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Urban Rhythms

With a Vengeance

By Wiley Hall III | Posted 6/19/2002

Those bishops shocked the heck out of me. I expected them to crumple before the raging public and adopt a zero-tolerance policy toward sexually offending priests. This would have been the politically savvy approach--toss a few wretched, twisted priests to the wolves, let the pack wreak its vengeance, and suddenly the whole long, emotional crisis that has enveloped the church for these many months might have gone away.

But the U.S. Conference of Catholic Bishops, meeting in Dallas, did not take the easy way out. They adopted a stern but humane policy whereby a priest found to have committed sexual abuse of a minor will be stripped of all clerical rights and responsibilities and forbidden to engage in any parish work or public ministry. The offending priest will be reported to the authorities and then be expected to lead "a life of prayer and penance" while receiving treatment for his problem. The policy applies to past offenders as well as to those who offend in the future.

"From this day forward, no one known to have sexually abused a child will work in the Catholic Church," said Bishop Wilton Gregory, president of the national conference.

This policy has certain earmarks of zero tolerance. For example, it follows the one-strike-and-you're-out rule zero-tolerance lovers swear by. But it also allows the offender to get treatment within his church family, which is a mercy that zero-tolerance lovers tend to view with, well, zero tolerance.

I don't know whether the bishops showed great moral courage or timidity by taking this stance. A cynic might note that in one sense they were covering their own rear ends. The mob might not be satisfied with stripping priests of their frocks; the mob might also want to drag down the bishops who conspired to cover up this scandal for so long.

But I prefer to think the best of people. And so, I like to think the bishops have introduced an old-fashioned but largely forgotten concept to the public debate--compassion. Victims may complain that the compassion is being pointed in the wrong direction. They should take their cue from victims of other types of crimes.

I did a lot of reporting on the victim's-rights movement in the early 1980s. Victims started out by complaining that they frequently felt victimized twice--once by the bad guy, and again by the criminal-justice system. In the early days of the movement, their demands were simple. They wanted police, prosecutors, and the courts to treat crime victims with a little respect: Answer victims' questions when they have them. Let them know the status and progress of their cases. Keep them in the loop when decisions are made about plea bargains, sentencing, and other issues. Put some resources into helping them recover from the crimes. Let them be heard.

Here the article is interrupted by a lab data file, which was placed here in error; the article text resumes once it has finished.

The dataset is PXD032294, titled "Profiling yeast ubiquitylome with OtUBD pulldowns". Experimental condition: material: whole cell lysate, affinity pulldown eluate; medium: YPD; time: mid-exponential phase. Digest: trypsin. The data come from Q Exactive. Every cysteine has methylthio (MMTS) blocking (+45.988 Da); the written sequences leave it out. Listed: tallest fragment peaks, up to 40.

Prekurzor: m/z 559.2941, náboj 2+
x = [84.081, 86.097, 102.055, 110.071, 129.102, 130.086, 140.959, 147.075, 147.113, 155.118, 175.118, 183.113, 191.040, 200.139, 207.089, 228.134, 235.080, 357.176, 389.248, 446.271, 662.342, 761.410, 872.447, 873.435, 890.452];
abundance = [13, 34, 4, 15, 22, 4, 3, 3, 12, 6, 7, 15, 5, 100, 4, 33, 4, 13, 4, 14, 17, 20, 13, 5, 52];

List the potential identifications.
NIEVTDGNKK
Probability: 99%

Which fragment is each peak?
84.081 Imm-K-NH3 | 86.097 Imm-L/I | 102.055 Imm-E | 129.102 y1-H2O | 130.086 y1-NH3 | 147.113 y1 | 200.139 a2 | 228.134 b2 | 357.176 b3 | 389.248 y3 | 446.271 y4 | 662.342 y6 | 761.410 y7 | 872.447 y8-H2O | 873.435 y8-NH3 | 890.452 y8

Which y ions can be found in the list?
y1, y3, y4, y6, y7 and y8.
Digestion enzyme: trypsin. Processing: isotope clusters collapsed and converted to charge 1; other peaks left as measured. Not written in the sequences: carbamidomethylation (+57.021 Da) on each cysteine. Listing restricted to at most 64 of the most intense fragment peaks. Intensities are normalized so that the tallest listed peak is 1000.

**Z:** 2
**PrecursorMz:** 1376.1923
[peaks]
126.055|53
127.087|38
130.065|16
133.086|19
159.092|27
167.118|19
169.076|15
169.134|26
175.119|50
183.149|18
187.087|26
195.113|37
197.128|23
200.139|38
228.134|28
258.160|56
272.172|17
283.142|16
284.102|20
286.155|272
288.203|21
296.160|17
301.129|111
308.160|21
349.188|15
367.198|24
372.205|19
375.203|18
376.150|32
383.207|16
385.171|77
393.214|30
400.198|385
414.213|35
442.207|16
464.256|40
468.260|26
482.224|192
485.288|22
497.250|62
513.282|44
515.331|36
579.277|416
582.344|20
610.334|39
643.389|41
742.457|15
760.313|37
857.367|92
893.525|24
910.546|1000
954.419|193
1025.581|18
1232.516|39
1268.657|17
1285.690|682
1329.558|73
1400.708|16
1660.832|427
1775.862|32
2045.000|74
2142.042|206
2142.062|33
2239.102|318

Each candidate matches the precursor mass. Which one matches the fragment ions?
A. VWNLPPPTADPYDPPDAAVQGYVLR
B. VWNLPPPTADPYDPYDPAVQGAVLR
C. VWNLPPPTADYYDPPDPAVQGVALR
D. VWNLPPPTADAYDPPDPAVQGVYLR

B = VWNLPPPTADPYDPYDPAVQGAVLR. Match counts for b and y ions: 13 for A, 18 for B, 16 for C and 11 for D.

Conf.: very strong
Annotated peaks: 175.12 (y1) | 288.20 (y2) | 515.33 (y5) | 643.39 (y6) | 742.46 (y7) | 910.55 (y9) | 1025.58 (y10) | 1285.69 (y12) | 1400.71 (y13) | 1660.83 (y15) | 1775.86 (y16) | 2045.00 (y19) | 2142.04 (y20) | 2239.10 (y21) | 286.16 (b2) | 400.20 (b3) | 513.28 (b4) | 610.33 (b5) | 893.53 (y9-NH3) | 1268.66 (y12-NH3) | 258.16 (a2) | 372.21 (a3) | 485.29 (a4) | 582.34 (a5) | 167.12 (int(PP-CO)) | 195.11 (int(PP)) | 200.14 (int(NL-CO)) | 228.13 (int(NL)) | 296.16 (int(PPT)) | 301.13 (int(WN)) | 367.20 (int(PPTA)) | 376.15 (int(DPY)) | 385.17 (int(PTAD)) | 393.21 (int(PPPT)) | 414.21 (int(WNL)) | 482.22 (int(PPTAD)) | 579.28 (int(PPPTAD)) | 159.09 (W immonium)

But the movement ran into the rabid right's lock-'em-up-and-throw-away-the-key ethos. And the rabid right promised victims one thing and one thing only: revenge. So politicians enacted stricter sentences and curtailed parole. Police made more arrests. Prosecutors took more offenders to trial. And judges sentenced more people to prison for longer terms. The inmate population ballooned nationwide, fueling the prison-building boom of the 1980s. Meanwhile, off in a little corner, crime victims found they had the same unmet needs at the end of the '80s that they had in the beginning.

I also did a little reporting on the campaign to get tough on deadbeat dads. Again, mothers began by complaining that the system was like a closed vault. Mothers would hold support orders that were as worthless as Confederate dollars. Mothers would know where the dad was, but no one in the vast state bureaucracy would be bothered to listen.

The deadbeat-dad campaign used a bit of clever legerdemain to motivate politicians and bureaucrats: It made the support order a debt owed to the state rather than to the mother. Suddenly, prosecutors couldn't lock up dads fast enough. But many mothers continue to feel neglected and abused by the system.

The moral of those stories is simple: Revenge is not a compassionate act. Getting tough on crime became an end in itself, and victims still got trampled upon. Locking up dads became the goal rather than the means, and many mothers remain just as poor.

Victims in this sex-abuse scandal might do well to remember that. Zero tolerance would not have given them what they wanted and needed from the church: respect, understanding, restoration. But an institution that has adopted a compassionate policy toward offenders might eventually get around to acting that way toward victims as well.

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